where F is the inlet air flow (mol.s−1), Cs and Cr are the sample and reference CO2 molar fraction respectively (ppm), S is the leaf surface (m2), Cs ∗ E is the fraction of CO2 diluted in water evapotranspiration and E (molH2O.m−2.s−1 then transformed in mmolH2O.m−2.s−1, afterward) is the transpiration rate calculated as follow:
where Ws and Wr are the sample and the reference H2O molar fraction respectively (molH2O.mol−1). Stomatal conductance (Gw, mmolH2O.m−2.s−1) was calculated using the following equation:
where Wl is the molar concentration of water vapor within the leaf (molH2O.mol−1) calculated as follows:
where Vpsat is the saturated vapor pressure (kPa) and P is the atmospheric pressure (kPa). Water use efficiency (WUE, mmolCO2.molH2O−1) was calculated with the following equation:
Diurnal cycles for Pn and Gw were presented in Supplementary Files (Figure S2). Leaves from enclosed branches were directly collected after the sampling. Then, the surface of this leaves was assessed with a leaf area meter (AM350) to calculate physiological parameters on a leaf area basis. After that, leaves were lyophilized to assess the dry mass. Stem water potential was measured at midday (Ψm) for each season and at predawn (Ψpd) only for summer with a scholander pressure chamber (PMS instrument Co. Oregon USA).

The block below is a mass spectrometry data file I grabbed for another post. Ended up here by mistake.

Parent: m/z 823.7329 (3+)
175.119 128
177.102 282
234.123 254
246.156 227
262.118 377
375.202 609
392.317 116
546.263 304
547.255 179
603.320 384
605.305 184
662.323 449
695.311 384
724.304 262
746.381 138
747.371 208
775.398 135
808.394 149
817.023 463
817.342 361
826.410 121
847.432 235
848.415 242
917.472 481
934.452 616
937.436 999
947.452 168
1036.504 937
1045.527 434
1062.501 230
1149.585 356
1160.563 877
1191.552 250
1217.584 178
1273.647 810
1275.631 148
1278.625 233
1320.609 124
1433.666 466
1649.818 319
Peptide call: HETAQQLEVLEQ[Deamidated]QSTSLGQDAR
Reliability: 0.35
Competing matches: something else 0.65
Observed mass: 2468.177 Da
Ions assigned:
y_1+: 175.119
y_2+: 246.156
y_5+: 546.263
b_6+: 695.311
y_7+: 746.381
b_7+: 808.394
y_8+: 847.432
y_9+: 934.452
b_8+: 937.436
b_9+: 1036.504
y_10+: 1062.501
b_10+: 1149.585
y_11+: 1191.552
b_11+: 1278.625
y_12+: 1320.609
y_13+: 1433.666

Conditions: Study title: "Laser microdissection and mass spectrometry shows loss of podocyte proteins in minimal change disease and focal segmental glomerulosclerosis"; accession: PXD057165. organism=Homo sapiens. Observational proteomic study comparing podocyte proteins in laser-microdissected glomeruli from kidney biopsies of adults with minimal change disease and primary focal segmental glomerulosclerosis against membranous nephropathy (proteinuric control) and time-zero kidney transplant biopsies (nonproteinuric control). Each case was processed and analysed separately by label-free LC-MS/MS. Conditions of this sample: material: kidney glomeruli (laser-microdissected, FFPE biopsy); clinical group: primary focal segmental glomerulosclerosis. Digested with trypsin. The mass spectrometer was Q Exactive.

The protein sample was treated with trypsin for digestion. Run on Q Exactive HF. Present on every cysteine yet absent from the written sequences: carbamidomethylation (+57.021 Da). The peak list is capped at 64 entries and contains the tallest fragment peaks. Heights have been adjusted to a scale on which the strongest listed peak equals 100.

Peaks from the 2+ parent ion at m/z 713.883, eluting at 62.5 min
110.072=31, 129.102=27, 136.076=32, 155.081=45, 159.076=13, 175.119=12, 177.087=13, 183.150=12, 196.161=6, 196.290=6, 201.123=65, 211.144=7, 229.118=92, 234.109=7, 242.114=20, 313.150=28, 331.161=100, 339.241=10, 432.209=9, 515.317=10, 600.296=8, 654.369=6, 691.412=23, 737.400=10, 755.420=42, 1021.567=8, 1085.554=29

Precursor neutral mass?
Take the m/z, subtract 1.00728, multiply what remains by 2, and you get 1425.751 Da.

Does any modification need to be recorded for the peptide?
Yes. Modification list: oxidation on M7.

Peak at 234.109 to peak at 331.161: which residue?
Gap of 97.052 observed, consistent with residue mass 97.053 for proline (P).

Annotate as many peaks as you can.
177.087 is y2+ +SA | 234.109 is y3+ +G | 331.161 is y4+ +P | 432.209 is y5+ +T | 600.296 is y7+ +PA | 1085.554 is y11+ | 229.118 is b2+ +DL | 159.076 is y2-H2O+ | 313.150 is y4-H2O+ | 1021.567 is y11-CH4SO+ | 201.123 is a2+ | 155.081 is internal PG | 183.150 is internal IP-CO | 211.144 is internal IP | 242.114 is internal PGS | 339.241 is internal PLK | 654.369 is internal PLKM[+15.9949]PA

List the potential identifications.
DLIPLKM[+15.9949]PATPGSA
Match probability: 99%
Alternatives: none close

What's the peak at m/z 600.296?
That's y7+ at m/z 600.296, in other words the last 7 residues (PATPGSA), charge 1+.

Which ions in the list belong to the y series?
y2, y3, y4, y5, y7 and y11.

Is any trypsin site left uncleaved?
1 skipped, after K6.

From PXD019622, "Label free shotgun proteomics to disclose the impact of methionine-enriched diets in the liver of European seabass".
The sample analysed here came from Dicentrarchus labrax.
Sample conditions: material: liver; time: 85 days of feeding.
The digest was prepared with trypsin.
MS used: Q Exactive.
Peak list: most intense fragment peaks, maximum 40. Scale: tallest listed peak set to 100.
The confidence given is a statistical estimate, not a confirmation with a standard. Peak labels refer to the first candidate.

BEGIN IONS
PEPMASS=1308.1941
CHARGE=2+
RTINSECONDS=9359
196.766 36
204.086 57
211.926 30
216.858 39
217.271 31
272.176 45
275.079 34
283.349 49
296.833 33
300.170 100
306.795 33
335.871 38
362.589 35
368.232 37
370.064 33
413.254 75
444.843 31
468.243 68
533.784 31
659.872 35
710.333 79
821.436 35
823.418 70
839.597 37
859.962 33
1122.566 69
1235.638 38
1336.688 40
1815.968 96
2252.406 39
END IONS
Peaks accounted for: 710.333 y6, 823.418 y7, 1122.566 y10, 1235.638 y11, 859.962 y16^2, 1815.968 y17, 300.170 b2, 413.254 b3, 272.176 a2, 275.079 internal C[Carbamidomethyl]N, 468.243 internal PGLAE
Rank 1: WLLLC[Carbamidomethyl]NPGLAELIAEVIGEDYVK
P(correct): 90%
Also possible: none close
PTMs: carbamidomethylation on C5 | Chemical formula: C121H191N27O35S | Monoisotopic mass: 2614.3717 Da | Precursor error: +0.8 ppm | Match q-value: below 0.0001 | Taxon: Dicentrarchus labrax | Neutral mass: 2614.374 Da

Quantification of BVOC
A commercial PTR-ToF-MS 8000 instrument (Ionicon Analytik GmbH, Innsbruck, Austria) was used for online measurements of BVOC (Tholl et al., 2006; Jordan et al., 2009). The reaction chamber pressure was fixed at 2.1 mbar, the drift tube voltage at 550 V and the drift tube temperature at 313 K corresponding to an E/N ratio (electric field strength over buffer gas number density) of ≈125 Td (1 Td = 10−17 V cm2). Each sample (AD—inlet air—ND—ambient air—catalyser) was sequentially monitored every hour during 15 min over 1 or 2 days using a multi-position common outlet flow path selector valve system (Vici) and a vacuum pump. Mass spectra were recorded up to m/z 500 at 1 min integration time. BVOC targeted in this study and their corresponding ions include formaldehyde (m/z 31.018), methanol (m/z 33.033), isoprene (m/z 41.038, 69.069), and MACR+MVK+ISOPOOH (m/z 71.049, these three compounds were detected with the same ion). BVOC mixing ratios are calculated using the proton transfer rate constants k (cm3.s−1) reported by Cappellin et al. (2012), the reaction time in the drift tube and the experimentally determined ion transmission efficiency. The relative ion transmission efficiency was assessed using a standard gas calibration mixture (TO-14A Aromatic Mix, Restek Corporation, Bellefonte, USA) (100 ± 10 ppb in Nitrogen). Formaldehyde sensitivity dependence to air water content, was taken into account and corrected according to Vlasenko et al. (2010) method.